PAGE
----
E=Atϕ,H=×AE51

Proceeding to the Fourier-expansions of the fields ϕand Aover frequency ωwe obtain the following expression for the radiation spectral-angular density:

dεdωdo=r24π2[Eω(r)×Hω(r)]nE52

in whichω0.

With the use of the Maxwell equationHω=(i/ω)×Eω, the radiation spectral-angular density can be expressed in the terms of Fourier-component of the electric field alone:

dεdωdo=ir2ω[Eω×(×Eω(r))]nE53

Let us note that the formulae (52) and (53) are valid for arbitrary distances from the scattering point. Therefore they can be used for radiation consideration both in the wave and the pre wave zones. In the wave zone (which means in the regionr) they can be considerably simplified. Therefore, firstly, let us dwell on the consideration of this case.

On large distances from the scattering point (r) a Fourier-component of the field of the radiation waves Eω(r)reconstructs into a packet of diverging waves, which amplitude is proportional to the factorr1exp(iωr). The action of the Hamilton operator in (53) upon Eωin this case can be applied only to the factorexp(iωr):

×Eω=iωn×EωE54

As a result we obtain the following expression for the radiation spectral-angular density forr:

dεdωdo=r24π2|Eω(r)|2E55

Let us note that the formula (55) is valid on large distances from the scattering point (r). While proceeding from (53) to (55) we took into account thatnEω=0. This relation directly comes from the expression of Fourier-components of electric and magnetic fields in terms of potentials ϕω(r)and Aω(r)

Eω=ϕω(r)+iωAω(r),Hω=×Aω(r)E56

where ϕω(r)and Aω(r)are defined from the expression (49).

In the case of ultrarelativistic particle in the region of characteristic for this process small radiation angles ϑ1the ‘torn-away’ electric field can be considered as transverse having only Ecomponent orthogonal to zaxis. In this case the formula (55) for the radiation spectral-angular density has the following form:

dεdωdo=r24π2|Eω(r)|2E57

Using (49) we can derive the electric field Fourier-component orthogonal to zaxis. Substituting it into (57) for the spectral-angular distribution of bremsstrahlung we achieve:

dεdωdo=(ezπ)2|0dqq2J1(qρ)q2+ω2/v2γ2eiq2z2ω|2E58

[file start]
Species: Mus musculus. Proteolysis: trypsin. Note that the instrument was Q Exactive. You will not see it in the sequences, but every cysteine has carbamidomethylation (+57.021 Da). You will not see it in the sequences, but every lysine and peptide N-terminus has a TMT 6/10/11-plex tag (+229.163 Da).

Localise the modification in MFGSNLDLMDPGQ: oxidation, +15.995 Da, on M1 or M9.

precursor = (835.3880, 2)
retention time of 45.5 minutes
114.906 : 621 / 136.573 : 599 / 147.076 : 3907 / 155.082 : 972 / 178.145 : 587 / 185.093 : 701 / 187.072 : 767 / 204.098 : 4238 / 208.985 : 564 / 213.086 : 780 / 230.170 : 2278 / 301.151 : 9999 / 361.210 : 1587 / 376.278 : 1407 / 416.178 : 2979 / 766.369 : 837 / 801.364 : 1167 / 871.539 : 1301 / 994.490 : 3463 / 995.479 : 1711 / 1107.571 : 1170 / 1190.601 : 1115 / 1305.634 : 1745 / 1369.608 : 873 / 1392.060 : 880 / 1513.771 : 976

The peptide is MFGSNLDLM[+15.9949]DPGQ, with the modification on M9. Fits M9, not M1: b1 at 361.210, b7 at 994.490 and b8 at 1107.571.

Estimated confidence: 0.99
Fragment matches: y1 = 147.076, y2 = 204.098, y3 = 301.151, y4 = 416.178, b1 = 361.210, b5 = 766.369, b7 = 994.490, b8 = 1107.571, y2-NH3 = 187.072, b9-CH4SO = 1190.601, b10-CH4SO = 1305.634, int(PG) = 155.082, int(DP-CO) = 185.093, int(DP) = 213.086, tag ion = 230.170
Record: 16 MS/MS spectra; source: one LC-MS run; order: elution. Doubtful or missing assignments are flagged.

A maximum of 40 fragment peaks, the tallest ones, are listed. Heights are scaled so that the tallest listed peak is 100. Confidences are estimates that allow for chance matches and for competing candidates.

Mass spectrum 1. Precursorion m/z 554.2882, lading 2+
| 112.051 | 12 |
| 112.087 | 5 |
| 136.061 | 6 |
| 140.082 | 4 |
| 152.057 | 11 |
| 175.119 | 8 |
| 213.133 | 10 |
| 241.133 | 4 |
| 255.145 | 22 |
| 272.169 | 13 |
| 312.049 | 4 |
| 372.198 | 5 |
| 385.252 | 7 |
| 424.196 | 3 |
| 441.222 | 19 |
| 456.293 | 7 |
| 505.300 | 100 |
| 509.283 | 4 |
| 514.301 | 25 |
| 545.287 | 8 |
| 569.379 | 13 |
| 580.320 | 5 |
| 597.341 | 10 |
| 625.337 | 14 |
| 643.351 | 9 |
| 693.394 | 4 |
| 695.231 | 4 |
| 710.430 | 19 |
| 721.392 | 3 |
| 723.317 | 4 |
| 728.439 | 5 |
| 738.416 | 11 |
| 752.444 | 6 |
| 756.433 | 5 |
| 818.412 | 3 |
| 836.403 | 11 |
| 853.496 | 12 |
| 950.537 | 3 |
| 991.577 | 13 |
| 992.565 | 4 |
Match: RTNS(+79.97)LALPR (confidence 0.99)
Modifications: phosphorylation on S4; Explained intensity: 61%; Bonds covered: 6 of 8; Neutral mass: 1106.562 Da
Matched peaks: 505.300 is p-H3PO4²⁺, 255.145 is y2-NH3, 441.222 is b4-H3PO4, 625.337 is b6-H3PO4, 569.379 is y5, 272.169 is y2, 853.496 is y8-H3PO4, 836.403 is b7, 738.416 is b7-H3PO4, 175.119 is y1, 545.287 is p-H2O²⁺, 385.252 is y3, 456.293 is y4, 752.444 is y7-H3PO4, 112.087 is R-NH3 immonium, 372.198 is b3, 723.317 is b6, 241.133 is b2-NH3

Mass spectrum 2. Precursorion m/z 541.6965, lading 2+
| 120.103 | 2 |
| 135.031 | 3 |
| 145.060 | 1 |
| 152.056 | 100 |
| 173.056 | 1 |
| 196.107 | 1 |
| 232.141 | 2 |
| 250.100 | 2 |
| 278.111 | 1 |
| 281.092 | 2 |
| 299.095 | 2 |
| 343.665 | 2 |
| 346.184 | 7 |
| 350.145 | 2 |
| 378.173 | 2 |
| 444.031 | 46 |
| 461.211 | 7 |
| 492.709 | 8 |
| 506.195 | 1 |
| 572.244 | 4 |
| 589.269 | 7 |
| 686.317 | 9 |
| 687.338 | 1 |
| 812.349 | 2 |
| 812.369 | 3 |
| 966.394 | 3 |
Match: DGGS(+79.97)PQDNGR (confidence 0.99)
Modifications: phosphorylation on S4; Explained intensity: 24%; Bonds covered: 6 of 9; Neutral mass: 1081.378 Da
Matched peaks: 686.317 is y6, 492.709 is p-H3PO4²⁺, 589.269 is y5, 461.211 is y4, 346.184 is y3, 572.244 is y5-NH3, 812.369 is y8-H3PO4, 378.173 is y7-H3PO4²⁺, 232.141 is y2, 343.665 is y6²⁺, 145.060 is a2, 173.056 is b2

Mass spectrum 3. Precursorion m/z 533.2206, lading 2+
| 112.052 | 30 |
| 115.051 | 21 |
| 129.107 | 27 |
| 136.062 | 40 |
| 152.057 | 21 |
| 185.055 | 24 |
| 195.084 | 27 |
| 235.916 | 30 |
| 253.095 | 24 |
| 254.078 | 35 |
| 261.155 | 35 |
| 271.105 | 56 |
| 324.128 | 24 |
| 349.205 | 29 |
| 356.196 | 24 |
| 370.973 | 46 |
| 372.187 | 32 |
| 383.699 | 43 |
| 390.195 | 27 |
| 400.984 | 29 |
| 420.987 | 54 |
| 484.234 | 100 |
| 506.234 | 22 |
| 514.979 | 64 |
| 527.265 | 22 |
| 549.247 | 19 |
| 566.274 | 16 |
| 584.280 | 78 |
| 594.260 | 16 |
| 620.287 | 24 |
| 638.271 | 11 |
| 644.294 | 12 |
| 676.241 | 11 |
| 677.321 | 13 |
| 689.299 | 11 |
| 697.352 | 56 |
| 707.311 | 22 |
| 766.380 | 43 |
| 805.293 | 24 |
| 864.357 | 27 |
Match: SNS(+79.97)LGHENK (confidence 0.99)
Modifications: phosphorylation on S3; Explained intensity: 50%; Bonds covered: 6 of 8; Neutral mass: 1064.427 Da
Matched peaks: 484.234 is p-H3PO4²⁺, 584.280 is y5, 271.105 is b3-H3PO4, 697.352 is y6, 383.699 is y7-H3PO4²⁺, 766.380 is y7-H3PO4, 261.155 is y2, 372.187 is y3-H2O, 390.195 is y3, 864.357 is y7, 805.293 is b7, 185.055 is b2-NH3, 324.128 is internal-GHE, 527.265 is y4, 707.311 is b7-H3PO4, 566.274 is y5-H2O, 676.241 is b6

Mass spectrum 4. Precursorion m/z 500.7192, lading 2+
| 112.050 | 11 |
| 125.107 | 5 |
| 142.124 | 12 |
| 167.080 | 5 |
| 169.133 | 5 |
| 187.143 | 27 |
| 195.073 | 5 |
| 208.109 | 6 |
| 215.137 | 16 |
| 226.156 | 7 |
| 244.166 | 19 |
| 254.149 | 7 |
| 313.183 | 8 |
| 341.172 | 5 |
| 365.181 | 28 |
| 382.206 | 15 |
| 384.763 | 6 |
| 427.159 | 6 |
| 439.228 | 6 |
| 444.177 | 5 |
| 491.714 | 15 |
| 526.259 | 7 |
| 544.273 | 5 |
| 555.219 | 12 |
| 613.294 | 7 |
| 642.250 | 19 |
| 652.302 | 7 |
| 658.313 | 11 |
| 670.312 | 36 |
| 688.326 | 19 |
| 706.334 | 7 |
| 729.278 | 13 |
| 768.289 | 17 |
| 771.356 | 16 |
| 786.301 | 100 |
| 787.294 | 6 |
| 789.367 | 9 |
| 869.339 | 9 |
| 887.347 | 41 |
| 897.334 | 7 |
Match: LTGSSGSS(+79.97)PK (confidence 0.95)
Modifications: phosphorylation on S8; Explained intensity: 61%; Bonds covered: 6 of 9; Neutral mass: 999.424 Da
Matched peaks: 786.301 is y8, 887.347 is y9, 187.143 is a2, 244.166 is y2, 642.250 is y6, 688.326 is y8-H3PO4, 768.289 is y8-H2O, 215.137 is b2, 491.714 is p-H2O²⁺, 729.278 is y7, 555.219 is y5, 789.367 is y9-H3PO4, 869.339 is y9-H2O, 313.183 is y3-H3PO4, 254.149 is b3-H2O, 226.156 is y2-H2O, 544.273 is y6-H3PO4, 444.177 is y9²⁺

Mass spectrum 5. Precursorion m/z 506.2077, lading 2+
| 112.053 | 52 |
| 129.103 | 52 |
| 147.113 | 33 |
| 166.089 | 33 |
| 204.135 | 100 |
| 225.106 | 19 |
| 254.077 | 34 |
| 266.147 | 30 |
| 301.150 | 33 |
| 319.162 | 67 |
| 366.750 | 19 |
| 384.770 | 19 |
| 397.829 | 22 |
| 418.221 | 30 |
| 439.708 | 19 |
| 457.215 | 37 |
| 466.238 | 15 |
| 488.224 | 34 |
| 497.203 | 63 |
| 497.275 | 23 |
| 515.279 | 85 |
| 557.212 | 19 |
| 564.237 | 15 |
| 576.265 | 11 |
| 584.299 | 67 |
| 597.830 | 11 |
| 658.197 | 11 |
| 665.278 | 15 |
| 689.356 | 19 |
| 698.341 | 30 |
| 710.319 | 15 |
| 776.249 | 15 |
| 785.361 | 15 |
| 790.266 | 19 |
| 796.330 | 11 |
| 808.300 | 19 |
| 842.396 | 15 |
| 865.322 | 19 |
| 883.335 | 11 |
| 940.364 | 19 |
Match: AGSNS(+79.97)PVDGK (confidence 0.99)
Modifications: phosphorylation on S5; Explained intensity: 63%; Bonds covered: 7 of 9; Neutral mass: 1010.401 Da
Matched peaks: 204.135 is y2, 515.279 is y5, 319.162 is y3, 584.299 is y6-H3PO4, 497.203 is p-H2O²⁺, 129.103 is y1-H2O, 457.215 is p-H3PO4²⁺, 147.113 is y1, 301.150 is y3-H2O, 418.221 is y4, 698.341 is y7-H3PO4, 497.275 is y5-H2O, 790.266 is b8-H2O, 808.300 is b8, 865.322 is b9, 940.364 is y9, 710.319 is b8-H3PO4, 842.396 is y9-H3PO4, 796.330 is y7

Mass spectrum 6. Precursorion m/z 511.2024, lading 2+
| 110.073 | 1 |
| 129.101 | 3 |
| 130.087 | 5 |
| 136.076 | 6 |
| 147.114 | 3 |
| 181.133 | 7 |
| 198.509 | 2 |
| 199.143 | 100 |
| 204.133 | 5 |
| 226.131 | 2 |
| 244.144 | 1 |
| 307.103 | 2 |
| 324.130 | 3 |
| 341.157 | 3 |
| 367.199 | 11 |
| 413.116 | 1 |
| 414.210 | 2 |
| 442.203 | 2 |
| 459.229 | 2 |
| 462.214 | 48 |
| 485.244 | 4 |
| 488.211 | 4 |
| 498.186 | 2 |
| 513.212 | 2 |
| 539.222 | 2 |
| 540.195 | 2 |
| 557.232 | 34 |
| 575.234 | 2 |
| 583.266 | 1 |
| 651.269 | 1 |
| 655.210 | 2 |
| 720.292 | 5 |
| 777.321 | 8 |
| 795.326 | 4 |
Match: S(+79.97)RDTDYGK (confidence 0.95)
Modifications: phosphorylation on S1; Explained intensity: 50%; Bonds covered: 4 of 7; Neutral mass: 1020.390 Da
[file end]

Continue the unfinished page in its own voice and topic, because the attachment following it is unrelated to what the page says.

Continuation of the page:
For large distances from the scattering point, namely in the wave zone of the radiation process (z2γ2/ω) the integral in (58) can be calculated with the use of stationary phase method [36]. It leads to the well known expression for radiation distribution from the bremsstrahlung theory [1,4,37]:

dεdωdo=e2π2ϑ2(ϑ2+γ2)2E59

where ϑ=ρ/zis the angle between the direction of radiation and the zaxis. As we can see from (59) in the wave zone the radiation is mainly concentrated within characteristic anglesϑ1/γ. The schematic form of the bremsstrahlung angular distribution in the wave zone is presented on the Figure 2 by the solid curve.

Figure 2.

Bremsstrahlung angular distribution given by a point detector in the wave zone (solid curve) and in the pre-wave zone (dashed curve) for a certain frequency ω

For ultra high energies of the radiating particle in the region of characteristic small angles of radiation the expression (57) (and hence the expression (58)) is valid for the description of radiation spectral-angular density on small distances from the scattering point as well (in particular, in the pre-wave zone (z2γ2/ω) of the radiation process). Indeed, as the electric field can be considered transverse in this case thanEω=ϕω=ϕω/ρ. The equality of ϕω(r)and Aω(r)leads to the following expression for the magnetic field:

Hω=×Aω=ϕω×ez

where ezis a unit vector in the direction of zaxis. Taking into account the orthogonality of ϕωand ezfor the absolute value of the magnetic field we obtain|Hω|=|ϕω|, which is equal to the absolute value of the electric field. Moreover, these fields are orthogonal (EωHω=ϕω(ϕω×ez)=0). Taking into account the fact that the magnetic field H(r,t)is the real function, which leads to the relationHω=Hω*, we can present the general expression (52) in the following form:

dεdωdo=r24π2[EωEω*(r)]ezn

which coincides with (57) at small angles between ezandn. Now let us consider radiation in the pre-wave zone on the basis of this formula.

In the pre-wave zone (z2γ2/ω) of the radiation process it is not possible to use the stationary phase method for the analysis of radiation characteristics. Here, making the substitutions q=ωx/γandρ=zϑ, we can present the integral (58) in the form:

dεdωdo=(eωzπγ)2|I1I2|2E60

where

I1=0+dxJ1(ωzγ1xϑ)eiωz2γ2x2I2=0+dxJ1(ωzγ1xϑ)x2+1eiωz2γ2x2

In the case γ1the absolute value of the integral I2is negligibly small comparing to the corresponding value of I1and for spectral-angular density of bremsstrahlung in the pre-wave zone we obtain:

dεdωdo=(eωzπ)2|I1|2=4e2π21ϑ2sin2(ωzϑ24)E61